Costly and spurious review cases which clog up the courts, delay justice and place a heavy burden on the tax-payer are to be reformed.
Costly and spurious review cases which clog up the courts, delay justice and place a heavy burden on the tax-payer are to be reformed under plans announced today by Justice Secretary Chris Grayling.
The plan is to reduce the number of ill-founded judicial review applications so that others can be dealt with more swiftly and effectively.
The changes will not alter the important role that judicial reviews play in holding Government and others to account but will instead deal with the unnecessary delays in the system and the weak or ill-conceived cases which are submitted even when the applicant knows they have no chance of success.
Justice Secretary Chris Grayling said:
‘Judicial Review is an important way to hold authorities to account and ensure decisions are lawful.
‘However there has been a huge growth in the use of judicial review, far beyond what was originally intended. The numbers of applications has rocketed in the past three decades, from 160 in 1974 to 11,200 last year - an increase of almost 7,000%. At the same time, the proportion of successful applications is very low. In 2011 only one in six applications determined were granted permission to be heard and even fewer were successful when they went ahead.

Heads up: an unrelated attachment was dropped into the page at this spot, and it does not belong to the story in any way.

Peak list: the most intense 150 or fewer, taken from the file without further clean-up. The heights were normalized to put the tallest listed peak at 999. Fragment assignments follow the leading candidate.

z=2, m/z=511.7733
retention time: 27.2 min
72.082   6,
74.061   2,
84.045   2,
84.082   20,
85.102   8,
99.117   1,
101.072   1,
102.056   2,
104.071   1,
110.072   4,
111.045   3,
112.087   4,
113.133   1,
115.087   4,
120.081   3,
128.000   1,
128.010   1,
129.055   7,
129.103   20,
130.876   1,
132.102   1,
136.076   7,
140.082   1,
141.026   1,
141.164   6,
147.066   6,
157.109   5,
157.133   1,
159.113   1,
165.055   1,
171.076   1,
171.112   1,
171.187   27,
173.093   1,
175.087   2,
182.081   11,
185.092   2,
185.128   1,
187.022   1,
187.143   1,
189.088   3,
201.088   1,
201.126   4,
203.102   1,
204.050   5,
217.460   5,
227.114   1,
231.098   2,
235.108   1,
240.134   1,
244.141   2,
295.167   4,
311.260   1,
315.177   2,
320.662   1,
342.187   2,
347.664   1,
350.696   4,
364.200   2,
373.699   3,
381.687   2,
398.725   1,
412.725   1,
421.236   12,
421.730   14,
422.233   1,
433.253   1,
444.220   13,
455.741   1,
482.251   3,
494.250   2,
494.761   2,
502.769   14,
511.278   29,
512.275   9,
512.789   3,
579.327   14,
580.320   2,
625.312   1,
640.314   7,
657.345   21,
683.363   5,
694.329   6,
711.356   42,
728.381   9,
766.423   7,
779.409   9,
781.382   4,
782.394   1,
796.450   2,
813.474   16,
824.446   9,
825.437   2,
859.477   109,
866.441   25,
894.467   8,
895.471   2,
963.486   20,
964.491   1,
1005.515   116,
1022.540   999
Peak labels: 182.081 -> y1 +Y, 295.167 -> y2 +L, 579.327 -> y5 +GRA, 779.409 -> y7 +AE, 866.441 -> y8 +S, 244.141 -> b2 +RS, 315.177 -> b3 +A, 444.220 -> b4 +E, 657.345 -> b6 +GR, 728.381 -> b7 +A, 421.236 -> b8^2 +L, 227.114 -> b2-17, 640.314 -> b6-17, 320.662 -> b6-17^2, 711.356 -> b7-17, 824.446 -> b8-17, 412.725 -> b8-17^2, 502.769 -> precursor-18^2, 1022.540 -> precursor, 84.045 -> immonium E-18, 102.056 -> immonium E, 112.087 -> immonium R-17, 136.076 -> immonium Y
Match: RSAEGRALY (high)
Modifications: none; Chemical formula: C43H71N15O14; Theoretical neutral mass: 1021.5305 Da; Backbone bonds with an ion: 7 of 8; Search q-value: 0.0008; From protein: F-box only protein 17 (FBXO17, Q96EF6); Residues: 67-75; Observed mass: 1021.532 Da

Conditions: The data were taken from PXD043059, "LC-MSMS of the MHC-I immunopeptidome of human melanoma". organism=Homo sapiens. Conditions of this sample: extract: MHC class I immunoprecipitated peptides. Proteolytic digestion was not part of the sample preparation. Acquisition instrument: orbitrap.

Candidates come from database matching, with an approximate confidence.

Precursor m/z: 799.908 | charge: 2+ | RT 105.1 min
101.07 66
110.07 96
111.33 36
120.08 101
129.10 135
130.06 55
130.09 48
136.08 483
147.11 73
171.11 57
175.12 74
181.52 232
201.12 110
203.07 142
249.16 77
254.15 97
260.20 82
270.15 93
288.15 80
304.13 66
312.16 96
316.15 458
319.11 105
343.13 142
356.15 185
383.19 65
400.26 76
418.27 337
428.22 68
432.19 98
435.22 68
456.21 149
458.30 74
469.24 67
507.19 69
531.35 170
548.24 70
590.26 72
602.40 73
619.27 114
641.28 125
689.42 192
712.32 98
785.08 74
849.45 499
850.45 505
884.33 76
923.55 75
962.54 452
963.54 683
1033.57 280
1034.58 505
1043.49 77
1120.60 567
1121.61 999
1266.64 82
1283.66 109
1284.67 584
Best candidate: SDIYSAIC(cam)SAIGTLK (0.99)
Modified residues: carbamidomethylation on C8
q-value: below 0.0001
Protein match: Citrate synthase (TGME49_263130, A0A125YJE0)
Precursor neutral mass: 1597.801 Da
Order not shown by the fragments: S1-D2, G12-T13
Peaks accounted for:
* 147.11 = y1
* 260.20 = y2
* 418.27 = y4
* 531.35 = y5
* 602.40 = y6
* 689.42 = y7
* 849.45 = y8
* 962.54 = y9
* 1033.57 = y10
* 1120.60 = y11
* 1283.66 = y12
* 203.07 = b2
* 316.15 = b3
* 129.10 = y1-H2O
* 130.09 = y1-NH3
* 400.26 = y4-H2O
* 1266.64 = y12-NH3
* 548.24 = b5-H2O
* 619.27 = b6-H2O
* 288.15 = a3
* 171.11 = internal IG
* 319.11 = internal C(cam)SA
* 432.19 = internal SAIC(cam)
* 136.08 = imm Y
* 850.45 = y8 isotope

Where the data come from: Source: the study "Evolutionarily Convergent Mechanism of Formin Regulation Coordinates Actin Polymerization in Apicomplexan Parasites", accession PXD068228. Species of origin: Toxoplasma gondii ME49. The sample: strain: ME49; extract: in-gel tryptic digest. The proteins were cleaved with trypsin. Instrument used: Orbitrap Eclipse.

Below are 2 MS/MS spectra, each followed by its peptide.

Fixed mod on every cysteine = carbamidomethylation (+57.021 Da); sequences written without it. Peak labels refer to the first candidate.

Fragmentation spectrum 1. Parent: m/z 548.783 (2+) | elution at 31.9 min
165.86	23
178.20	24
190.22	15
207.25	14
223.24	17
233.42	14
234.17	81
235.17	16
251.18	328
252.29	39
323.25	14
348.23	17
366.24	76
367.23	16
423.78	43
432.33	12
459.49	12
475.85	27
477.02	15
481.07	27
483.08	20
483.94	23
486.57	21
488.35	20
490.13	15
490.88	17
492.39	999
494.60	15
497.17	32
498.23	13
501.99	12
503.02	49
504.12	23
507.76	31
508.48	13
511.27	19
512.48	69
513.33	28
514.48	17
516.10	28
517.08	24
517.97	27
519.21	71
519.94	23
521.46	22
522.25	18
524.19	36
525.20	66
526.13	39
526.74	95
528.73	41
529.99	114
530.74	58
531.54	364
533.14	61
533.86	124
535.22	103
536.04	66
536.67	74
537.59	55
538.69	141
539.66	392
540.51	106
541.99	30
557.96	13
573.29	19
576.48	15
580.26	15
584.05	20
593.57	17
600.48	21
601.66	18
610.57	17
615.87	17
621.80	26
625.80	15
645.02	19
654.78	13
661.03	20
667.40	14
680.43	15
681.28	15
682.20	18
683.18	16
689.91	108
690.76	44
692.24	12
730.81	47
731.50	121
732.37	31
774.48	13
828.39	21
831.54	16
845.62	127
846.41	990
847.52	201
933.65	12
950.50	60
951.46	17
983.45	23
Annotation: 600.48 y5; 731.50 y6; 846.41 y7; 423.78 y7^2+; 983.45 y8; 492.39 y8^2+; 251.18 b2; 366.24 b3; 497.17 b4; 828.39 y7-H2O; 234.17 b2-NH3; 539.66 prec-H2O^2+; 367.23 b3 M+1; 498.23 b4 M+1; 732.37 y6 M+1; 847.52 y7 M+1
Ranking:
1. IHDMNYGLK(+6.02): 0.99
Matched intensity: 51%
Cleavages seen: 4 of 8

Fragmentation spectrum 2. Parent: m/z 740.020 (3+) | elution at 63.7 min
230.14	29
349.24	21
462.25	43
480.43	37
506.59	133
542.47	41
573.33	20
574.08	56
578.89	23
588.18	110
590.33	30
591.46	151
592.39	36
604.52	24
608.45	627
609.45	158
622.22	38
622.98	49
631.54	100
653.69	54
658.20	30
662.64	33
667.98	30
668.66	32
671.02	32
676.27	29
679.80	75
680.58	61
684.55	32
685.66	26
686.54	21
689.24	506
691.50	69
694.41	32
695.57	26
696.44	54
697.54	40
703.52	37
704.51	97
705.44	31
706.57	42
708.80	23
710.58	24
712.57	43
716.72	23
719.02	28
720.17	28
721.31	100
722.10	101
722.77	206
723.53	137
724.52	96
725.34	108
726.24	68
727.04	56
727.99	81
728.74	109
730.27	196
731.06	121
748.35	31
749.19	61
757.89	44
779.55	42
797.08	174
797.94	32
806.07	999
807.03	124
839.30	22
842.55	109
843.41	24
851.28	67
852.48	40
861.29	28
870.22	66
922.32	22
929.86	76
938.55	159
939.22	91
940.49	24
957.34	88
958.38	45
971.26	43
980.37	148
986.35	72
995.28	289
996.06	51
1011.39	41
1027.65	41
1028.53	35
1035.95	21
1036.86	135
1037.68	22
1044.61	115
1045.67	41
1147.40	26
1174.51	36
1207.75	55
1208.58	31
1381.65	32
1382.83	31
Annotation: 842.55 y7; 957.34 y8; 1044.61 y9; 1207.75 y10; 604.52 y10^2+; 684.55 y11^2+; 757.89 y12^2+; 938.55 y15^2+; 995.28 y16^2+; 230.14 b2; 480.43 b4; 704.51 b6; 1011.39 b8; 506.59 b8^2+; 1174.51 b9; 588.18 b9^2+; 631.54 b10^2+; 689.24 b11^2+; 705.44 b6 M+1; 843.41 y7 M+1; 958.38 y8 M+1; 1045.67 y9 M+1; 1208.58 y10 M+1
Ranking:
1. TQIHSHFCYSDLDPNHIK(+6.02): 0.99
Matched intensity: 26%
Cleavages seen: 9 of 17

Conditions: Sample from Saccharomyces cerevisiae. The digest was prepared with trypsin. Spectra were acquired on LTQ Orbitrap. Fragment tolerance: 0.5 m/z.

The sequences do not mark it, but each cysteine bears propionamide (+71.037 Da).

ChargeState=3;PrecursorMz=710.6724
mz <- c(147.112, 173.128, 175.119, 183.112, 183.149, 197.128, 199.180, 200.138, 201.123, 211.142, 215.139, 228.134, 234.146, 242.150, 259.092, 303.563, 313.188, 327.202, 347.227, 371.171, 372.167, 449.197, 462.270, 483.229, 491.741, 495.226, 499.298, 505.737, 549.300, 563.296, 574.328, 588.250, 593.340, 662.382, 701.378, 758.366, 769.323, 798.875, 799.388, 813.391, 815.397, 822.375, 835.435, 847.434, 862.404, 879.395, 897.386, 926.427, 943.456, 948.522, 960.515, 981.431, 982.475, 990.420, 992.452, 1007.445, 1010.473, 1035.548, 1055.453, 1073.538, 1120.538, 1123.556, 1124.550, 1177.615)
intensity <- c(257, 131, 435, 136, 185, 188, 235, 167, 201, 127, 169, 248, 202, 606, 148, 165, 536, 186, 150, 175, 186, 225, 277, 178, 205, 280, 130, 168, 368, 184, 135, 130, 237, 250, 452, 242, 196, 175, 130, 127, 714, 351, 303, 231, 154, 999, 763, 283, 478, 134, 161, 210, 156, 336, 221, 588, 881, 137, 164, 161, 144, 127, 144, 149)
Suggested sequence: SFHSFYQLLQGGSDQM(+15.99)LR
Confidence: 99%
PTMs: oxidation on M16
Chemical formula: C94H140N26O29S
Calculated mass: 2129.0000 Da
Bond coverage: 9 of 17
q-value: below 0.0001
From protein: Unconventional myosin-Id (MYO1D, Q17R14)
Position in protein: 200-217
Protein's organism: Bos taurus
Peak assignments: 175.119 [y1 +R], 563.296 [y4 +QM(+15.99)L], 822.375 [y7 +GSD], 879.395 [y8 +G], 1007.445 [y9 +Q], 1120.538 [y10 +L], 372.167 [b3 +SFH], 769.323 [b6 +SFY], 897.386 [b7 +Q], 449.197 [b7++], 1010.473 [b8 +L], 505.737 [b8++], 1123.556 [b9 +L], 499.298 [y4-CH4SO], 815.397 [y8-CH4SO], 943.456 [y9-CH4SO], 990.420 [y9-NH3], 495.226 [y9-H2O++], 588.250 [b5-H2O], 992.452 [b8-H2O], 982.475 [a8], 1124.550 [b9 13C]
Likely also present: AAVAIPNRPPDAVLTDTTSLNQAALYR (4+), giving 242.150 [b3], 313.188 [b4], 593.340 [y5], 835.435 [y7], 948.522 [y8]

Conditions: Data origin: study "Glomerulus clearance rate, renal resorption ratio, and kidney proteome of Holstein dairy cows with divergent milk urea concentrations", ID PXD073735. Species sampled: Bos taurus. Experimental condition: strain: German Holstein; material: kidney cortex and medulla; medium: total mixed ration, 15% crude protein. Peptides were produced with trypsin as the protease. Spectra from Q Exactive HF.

‘The Government is concerned about the burdens that ill-conceived cases are placing on stretched public services as well as the unnecessary costs and lengthy delays which are stifling innovation and economic growth.
‘We plan to renew the system so that Judicial Reviews will continue their important role but the courts and economy are no longer hampered by having to deal with applications brought forward even though the applicant knows they have no chance of success. We will publish our proposals shortly.’
The measures which will be considered include:
- Shortening the length of time following an initial decision that an application for a judicial review can be made in some cases - and stopping people from using tactical delays
- Halving the number of opportunities currently available to challenge the refusal of permission for a judicial review, from the current four to two
- Reforming the current fees so that they cover the costs of providing judicial review proceedings.
A public engagement exercise on the plans will be carried out shortly. The next steps will be set out in the New Year following consideration of responses.
These proposals are the latest of a series of moves to make the justice system more efficient and effective. These have included introducing flexible operating hours in criminal courts, increasing the use of video links between courts, prisons and police stations and abolishing committal hearings for Crown Court cases.
Notes to editors: